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You worked hard to make breastfeeding work and you are on a roll. Your baby is thriving and your confidence in nursing is solid. But now you’re tired! Your baby is still waking up several times at night, and you can’t get back to sleep.

Many families in this position decide it’s time to wean, if only to get better sleep. But there is a middle ground. Breastfeeding is not an all-or-nothing proposition. If you are struggling with frequent night-waking, you may want to consider night weaning as opposed to full weaning. This way, your baby still gets all the benefits of breastmilk and you can hopefully get some much-needed sleep.

There is a right time and a wrong right time to wean: babies under the age of 6 months are too young to wean from nursing at night because they still need the calories. Sucking at the breast also has proven protections against SIDS. But if your baby is more than 6 months old and you want to try night weaning, here are some good tips.

Strategies for Successful Night Weaning

Whatever the age of your baby, there are a few things to keep in mind when night weaning:

  • Make sure your baby is nursing plenty during the day. It can be easy to get distracted and forget to nurse as often as it takes to satisfy your baby’s caloric needs. Your milk is calorie-dense and very hydrating.
  • Prepare your baby by telling her that she is not going to nurse until the sun shines. Teach her about day and night. Even if your baby isn’t speaking yet, she may still understand you.
  • Routine and consistency are important. Have a set bed time and bedtime ritual. This could be bath time, baby massage, reading or telling a story, and nursing.
  • Be sure your baby is eating nutritious solids. If your baby is already eating solids, make sure to provide as much nourishing and filling food as possible during the day.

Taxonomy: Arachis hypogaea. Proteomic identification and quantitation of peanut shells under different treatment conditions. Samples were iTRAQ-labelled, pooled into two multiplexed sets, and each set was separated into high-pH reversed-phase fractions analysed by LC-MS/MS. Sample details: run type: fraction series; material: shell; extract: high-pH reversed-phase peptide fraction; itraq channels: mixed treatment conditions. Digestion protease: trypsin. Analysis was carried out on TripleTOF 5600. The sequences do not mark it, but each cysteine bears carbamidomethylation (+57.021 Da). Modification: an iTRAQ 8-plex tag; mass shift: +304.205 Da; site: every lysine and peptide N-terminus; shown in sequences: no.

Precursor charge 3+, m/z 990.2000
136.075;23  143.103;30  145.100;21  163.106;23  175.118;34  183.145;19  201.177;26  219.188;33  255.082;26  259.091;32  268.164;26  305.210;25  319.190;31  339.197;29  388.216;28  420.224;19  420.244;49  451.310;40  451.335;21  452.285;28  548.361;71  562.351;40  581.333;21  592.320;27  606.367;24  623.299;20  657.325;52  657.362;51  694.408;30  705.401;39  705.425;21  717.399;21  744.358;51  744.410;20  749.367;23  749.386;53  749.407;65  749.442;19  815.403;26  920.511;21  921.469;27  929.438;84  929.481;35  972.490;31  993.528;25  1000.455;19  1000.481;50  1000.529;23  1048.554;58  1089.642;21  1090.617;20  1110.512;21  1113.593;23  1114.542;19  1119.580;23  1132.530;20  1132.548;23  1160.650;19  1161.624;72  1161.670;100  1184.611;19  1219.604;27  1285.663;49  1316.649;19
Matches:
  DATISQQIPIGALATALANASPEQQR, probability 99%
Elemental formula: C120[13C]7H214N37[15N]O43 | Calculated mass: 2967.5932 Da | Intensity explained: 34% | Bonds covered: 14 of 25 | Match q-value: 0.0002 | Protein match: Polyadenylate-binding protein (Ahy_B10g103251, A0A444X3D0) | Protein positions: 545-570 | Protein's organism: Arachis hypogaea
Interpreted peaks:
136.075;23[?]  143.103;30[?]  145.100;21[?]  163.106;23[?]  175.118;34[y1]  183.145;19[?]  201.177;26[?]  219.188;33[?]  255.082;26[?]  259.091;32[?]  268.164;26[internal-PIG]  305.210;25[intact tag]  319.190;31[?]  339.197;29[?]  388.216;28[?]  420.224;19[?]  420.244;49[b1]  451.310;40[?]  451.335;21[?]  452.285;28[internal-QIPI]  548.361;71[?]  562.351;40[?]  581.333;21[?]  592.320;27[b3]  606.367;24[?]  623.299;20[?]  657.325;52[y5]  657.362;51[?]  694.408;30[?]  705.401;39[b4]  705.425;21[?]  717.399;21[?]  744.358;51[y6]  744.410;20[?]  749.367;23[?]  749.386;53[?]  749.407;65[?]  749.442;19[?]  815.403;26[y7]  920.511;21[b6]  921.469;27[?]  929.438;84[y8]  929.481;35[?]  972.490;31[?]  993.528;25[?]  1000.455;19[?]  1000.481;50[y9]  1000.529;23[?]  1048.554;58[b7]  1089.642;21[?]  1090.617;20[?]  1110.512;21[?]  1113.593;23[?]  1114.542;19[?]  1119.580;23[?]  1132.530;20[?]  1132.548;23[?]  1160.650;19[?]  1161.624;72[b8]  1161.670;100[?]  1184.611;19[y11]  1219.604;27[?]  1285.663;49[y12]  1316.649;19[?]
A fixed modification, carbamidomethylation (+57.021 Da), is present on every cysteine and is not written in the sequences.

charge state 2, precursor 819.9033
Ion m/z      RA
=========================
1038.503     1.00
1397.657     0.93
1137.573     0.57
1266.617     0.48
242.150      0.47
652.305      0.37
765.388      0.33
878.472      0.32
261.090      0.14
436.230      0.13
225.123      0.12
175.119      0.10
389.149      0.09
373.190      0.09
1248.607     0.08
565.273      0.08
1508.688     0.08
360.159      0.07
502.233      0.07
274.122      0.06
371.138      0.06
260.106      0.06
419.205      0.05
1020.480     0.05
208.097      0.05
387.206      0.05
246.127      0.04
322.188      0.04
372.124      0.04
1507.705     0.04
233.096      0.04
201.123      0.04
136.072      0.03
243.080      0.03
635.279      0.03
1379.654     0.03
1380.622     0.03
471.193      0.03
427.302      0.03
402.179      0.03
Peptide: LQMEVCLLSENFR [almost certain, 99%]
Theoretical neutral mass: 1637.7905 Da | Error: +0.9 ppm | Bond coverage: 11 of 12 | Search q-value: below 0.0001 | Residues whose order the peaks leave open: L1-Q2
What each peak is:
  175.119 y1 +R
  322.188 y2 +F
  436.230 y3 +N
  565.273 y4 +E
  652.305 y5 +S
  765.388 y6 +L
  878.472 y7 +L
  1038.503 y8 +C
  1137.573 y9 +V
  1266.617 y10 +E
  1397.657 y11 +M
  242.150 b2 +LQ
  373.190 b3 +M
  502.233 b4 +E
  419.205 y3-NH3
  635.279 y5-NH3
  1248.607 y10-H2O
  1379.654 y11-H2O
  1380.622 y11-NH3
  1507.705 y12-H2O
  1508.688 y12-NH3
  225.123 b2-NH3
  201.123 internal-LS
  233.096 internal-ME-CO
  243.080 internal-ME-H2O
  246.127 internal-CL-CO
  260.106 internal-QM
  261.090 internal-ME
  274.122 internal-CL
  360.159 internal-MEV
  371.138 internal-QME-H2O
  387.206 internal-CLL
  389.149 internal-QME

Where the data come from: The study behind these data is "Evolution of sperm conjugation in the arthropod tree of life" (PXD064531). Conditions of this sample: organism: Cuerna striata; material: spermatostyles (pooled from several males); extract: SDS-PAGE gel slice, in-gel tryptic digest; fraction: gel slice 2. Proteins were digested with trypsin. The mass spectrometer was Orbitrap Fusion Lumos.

• Plan to cluster nurse just before bedtime. Your milk is fattier if you nurse in clusters. In the evening, your milk has more melatonin to help your baby sleep more.
  • Avoid night weaning when your baby is sick or teething. This is a time when your baby needs attention twenty-four hours a day, and sleep disturbance comes with the territory. It is also best not to wean during a big change such as a move, a parent returning to work, or during holidays and vacations. Many babies who once slept through the night will wake more when routines change, when mom returns to work, during travel, or when there are visitors.
  • Offer lots of skin-to-skin contact while night weaning.
  • Have a sippy cup with water available. You may be surprised to know how thirst-quenching your milk is, so your baby may actually be thirsty.
  • Avoid pumping at night to relieve fullness. This will encourage your body to continue making milk at night, so you’ll just be pumping instead of nursing. This negates your plan to be able to sleep more. Hand-expressing can help to relieve fullness without over-stimulating your breasts.

Takeaways

  • Night-weaning can happen before full weaning.
  • Babies under six months of age should not be night-weaned.
  • Don't try night weaning if your baby is sick.
  • Stick to a routine when night weaning.

References

  1. Cohen Engler A, Hadash A, Shehadeh N, Pillar G. Breastfeeding may improve nocturnal sleep and reduce infantile colic: potential role of breast milk melatonin. Eur J Pediatr. 2012 Apr;171(4):729-32.
  1. Does Breastfeeding Reduce the Risk of Sudden Infant Death Syndrome?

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